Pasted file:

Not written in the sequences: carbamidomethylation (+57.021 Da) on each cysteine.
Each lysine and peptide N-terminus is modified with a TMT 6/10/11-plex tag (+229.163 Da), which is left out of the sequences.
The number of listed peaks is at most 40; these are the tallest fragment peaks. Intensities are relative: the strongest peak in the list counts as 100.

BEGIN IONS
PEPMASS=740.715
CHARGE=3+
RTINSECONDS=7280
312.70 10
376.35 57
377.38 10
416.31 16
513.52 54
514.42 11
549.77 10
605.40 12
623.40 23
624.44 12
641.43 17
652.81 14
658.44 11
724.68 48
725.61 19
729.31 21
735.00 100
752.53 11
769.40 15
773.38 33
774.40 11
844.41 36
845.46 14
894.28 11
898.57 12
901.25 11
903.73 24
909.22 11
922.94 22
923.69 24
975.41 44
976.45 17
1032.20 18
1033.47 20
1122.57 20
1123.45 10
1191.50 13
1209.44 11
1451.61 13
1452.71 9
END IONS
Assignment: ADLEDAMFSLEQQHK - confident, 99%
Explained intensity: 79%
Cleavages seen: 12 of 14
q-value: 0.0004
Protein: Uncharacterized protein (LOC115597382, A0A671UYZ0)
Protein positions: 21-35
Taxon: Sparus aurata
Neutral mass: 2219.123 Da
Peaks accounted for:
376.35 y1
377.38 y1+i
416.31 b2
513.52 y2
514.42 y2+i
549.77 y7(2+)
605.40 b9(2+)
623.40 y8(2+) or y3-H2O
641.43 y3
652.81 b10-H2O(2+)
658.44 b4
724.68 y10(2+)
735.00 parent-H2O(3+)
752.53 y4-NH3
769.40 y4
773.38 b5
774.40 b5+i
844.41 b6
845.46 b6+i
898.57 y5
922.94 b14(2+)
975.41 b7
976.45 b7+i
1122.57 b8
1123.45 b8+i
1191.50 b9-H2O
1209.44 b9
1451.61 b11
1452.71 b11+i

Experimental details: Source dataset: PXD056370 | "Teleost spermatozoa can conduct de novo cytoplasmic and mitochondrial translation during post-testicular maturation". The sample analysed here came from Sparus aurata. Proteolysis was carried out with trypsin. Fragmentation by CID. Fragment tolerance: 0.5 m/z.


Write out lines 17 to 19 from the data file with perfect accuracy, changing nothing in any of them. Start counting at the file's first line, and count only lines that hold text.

624.44 12
641.43 17
652.81 14